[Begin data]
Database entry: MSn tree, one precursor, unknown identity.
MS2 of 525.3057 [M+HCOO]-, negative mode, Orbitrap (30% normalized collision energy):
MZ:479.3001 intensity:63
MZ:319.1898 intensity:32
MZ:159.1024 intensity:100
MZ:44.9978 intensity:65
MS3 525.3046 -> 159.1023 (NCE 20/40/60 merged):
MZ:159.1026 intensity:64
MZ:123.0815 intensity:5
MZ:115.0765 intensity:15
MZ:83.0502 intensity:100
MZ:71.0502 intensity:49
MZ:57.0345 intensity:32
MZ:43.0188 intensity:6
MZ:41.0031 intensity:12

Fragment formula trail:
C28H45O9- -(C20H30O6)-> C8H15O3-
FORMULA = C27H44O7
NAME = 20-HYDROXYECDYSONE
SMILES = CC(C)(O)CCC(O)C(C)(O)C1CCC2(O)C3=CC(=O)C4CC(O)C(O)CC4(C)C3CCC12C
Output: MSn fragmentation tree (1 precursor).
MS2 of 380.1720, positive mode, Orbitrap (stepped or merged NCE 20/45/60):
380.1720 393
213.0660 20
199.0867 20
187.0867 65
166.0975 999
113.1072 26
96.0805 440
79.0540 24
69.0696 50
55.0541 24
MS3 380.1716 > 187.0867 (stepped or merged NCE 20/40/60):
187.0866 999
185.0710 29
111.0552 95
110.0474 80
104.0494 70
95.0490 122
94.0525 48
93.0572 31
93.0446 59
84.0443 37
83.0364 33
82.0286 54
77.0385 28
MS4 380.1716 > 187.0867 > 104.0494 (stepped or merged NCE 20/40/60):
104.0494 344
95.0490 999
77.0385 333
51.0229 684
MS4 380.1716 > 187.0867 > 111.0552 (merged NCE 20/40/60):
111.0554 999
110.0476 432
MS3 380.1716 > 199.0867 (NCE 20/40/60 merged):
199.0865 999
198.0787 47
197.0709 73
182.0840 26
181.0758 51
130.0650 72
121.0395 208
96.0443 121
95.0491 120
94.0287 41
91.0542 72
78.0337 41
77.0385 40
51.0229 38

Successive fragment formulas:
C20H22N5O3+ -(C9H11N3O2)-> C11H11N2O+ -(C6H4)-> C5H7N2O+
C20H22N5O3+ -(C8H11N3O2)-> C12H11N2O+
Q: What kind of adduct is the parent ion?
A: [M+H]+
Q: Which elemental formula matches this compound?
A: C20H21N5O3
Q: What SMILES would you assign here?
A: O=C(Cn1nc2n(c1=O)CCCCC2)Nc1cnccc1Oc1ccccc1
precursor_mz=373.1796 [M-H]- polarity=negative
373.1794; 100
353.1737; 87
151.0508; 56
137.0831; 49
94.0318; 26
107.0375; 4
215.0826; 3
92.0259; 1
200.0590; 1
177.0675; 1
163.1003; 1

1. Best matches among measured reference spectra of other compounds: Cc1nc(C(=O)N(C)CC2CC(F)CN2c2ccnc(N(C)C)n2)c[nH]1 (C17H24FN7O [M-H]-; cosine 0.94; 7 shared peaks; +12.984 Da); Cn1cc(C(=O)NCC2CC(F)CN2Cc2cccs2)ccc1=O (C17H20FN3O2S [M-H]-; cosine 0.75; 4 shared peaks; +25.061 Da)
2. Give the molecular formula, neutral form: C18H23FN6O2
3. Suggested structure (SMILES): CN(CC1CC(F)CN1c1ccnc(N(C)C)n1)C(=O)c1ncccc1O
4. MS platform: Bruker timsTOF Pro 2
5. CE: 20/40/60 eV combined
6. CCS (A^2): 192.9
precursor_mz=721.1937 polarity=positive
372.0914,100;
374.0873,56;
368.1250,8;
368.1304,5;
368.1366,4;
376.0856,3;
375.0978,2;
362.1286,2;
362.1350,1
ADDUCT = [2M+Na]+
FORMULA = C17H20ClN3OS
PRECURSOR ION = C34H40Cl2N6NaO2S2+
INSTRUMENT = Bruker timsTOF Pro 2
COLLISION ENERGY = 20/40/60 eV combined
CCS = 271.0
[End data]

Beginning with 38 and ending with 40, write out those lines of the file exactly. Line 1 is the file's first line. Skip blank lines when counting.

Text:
104.0494 70
95.0490 122
94.0525 48